By Kathy Walsh
DENVER (CBS4) - A veteran who lost a leg in Iraq and a double amputee from a car accident will be the first people ever to have a breakthrough artificial leg permanently implanted. A Denver orthopedic surgeon developed his own implant design made of porous metal and will operate on Tuesday.
Orthopedic surgeon Dr. Ronald Hugate will be implanting a permanent post in the leg bone used to connect a prosthesis. Hugate has been developing his special design over many years. He is finally ready to try it on humans.
On Nov. 11, a roadside bomb in Iraq nearly killed Staff Sgt. Jace Badia.
"Traumatically severed my left leg below the knee," Badia told CBS4 Health Specialist Kathy Walsh.
He came home to a Purple Heart and nearly 100 surgeries.
On July 3, 2014, Gary Molock was driving a delivery truck when a moving van careened across Interstate 25.
"Hit me head on. My legs were crushed and amputated instantly," Molock told Walsh, "In 10 seconds, my whole life changed."
For years now, both Badia and Molock have tried walking on artificial legs, but the prosthetic sockets are often too painful.
"Little bit of bruising, little bit of soreness, little bit of inflammation, it's always painful at the end of the day," said Badia.
"I literally have to tell my wife get my chair because I can't go any further," explained Molock.
Because of their misery, these men will make history.
"This is going to make you a new man," Dr. Hugate told Badia.
On Tuesday at Presbyterian/St. Luke's Medical Center, the orthopedic surgeon will implant a permanent prosthesis first in Badia, then in Molock.
"It's a real game changer," Hugate said.
Working with amputees as a military surgeon inspired Hugate. In 2005, we followed his work with veterinarian Dr. Robert Taylor implanting a pair of artificial legs into the bones of a Siberian Husky named Triumph. Because of infection, the legs were later removed. Others have done what is called osseointegration surgery in humans.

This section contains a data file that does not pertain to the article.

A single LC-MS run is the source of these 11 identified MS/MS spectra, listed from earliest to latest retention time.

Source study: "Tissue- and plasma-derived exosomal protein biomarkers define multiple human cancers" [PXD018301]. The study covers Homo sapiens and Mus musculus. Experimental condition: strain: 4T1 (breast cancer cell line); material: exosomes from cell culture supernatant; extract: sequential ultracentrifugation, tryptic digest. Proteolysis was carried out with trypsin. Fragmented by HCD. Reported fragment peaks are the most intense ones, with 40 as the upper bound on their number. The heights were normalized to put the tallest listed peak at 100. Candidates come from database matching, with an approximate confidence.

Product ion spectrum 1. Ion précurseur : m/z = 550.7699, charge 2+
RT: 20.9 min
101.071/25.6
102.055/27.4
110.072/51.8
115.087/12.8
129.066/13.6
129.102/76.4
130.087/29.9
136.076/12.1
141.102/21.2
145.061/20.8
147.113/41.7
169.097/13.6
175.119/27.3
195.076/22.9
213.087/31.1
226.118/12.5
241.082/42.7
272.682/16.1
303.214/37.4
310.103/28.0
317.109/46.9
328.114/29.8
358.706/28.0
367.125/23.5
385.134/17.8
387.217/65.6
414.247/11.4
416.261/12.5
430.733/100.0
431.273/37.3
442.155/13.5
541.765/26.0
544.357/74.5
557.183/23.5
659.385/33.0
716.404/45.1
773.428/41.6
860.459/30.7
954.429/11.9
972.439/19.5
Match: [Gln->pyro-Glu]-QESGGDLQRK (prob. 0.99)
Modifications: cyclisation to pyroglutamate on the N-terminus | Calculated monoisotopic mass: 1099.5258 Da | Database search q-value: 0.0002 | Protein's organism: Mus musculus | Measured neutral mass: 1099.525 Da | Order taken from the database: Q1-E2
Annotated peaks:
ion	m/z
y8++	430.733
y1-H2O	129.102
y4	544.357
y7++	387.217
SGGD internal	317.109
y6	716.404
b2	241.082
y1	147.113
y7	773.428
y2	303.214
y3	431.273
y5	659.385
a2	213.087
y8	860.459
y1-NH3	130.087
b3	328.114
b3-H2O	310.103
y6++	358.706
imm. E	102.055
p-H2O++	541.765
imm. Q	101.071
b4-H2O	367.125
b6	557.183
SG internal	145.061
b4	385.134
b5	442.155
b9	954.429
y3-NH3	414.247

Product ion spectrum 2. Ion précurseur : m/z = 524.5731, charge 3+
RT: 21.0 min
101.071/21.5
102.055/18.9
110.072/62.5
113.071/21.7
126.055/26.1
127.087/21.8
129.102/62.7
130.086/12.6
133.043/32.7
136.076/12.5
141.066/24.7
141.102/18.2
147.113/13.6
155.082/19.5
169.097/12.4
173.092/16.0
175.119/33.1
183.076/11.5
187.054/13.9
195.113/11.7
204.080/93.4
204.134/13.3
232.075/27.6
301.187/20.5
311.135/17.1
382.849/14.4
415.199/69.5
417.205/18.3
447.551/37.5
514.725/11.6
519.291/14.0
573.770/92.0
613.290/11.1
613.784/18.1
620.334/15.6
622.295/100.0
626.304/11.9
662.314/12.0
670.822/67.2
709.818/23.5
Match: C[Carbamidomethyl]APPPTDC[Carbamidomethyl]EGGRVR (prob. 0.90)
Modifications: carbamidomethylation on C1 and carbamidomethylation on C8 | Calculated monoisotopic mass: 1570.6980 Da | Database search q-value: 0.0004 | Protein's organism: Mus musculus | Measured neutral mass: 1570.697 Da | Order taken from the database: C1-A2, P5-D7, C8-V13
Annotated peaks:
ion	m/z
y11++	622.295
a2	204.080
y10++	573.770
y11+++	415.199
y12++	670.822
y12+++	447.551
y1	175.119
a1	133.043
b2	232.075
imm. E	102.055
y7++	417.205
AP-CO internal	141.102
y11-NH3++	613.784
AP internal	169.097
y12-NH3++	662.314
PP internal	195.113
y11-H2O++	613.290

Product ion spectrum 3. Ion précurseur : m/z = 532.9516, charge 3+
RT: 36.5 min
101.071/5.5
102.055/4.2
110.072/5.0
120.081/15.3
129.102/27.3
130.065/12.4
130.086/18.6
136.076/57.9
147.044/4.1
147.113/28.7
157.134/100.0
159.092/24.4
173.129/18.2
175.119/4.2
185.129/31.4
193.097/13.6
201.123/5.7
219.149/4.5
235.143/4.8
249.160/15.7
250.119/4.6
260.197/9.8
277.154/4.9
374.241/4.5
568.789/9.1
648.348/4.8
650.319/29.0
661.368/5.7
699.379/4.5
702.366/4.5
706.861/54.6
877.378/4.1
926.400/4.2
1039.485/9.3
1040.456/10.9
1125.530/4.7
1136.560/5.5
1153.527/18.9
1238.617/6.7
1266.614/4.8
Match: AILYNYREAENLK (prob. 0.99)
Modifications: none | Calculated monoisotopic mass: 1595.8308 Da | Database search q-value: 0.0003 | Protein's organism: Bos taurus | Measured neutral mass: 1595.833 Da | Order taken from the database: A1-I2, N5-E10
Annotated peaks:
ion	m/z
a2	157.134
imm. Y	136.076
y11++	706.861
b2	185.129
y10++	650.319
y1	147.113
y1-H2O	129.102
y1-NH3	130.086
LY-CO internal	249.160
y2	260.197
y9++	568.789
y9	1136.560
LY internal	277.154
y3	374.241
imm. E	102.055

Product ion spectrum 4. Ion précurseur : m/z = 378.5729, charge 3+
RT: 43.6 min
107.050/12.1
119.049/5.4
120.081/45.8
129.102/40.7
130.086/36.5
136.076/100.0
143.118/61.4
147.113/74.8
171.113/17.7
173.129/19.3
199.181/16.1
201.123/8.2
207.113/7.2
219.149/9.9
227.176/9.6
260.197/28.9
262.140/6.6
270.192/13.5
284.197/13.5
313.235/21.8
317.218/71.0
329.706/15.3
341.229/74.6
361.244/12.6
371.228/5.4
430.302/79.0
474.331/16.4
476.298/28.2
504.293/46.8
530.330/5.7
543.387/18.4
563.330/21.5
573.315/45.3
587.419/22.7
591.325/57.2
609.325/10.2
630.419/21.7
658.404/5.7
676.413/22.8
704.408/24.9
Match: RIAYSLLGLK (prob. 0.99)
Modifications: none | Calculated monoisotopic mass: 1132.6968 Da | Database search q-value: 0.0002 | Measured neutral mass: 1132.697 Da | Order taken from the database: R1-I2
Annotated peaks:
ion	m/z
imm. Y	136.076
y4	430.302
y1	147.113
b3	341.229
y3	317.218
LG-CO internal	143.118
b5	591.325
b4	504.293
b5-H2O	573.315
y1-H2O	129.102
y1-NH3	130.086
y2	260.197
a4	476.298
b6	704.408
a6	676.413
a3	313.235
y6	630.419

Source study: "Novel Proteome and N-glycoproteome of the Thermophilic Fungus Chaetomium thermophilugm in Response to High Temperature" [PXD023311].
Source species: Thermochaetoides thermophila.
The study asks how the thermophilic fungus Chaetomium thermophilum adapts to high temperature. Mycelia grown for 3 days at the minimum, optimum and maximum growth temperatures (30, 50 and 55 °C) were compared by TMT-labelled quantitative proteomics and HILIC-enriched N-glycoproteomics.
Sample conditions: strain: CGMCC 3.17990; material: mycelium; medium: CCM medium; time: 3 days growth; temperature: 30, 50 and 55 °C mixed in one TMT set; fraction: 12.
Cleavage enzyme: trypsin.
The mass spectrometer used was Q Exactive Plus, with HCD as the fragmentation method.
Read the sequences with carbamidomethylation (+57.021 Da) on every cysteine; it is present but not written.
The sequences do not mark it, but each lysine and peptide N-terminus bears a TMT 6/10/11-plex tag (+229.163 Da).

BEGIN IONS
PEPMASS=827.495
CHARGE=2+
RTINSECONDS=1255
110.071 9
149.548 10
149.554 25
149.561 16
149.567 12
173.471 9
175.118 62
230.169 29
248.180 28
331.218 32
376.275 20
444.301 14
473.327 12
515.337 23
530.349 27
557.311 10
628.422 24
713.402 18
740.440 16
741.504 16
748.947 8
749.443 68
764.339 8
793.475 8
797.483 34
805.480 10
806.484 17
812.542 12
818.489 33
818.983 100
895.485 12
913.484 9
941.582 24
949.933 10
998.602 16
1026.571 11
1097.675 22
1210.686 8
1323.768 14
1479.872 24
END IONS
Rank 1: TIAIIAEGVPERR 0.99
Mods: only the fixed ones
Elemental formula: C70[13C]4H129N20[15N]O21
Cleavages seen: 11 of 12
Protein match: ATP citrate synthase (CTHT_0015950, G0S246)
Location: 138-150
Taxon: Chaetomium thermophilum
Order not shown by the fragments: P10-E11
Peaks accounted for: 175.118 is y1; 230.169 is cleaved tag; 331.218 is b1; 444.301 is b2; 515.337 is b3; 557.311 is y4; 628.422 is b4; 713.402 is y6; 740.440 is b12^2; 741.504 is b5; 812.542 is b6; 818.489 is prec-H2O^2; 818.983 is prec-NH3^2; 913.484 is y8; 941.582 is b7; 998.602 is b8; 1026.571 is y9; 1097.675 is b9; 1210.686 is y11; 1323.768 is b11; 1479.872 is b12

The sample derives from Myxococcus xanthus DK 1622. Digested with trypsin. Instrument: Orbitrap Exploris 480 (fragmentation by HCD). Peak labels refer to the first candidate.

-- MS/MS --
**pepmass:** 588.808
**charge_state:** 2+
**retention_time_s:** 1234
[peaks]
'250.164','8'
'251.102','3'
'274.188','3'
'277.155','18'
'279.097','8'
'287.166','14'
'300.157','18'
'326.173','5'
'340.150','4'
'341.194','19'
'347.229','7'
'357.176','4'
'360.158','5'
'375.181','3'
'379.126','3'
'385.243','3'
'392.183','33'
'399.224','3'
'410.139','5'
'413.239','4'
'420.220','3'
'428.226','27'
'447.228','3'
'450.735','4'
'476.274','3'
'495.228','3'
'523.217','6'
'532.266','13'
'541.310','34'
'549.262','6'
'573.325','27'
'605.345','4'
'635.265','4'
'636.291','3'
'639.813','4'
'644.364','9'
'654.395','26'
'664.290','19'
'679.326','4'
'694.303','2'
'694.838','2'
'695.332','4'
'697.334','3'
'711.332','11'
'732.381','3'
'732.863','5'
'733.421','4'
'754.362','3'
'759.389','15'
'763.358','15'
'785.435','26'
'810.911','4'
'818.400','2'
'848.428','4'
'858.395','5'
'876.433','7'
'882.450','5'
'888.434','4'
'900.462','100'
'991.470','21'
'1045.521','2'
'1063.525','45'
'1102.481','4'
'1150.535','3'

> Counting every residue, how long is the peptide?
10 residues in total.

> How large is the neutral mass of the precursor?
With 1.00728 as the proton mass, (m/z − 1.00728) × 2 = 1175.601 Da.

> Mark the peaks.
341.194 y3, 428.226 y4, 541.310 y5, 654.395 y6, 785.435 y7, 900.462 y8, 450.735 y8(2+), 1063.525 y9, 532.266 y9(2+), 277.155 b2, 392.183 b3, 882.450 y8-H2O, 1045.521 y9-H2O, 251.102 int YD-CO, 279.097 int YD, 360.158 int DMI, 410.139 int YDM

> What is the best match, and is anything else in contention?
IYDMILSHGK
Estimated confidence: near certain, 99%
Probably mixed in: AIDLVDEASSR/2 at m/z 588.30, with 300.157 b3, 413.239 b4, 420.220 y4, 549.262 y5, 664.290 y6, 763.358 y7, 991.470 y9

But Hugate's procedure is different. It took him about 15 years to develop his design. It involves putting an implant -- a rod -- into the femur bone. But Hugate is the first to add a collar he developed out of porous metal.
"The skin and soft tissue will actually grow into this material," explained Hugate.
That will create a seal that blocks infection.
Hugate said he is excited.
"I'm also really nervous. It's a big deal. I want to do a good job for these folks."
Badia, a father of three, said he is okay with being a guinea pig.
When asked if he was worried he answered, "I am horribly nervous."
"It's a 50/50 draw and I'm smiling toward the optimistic side."
"It's to me, I think, the technology I need to be able to get some of my life back," said Molock, a father of two.
"Ultimate goal for me, Kathy, I'd like you to walk past the patient that had this done and not even know it," said Hugate.
The surgeon is hoping to help patients find their footing, once again.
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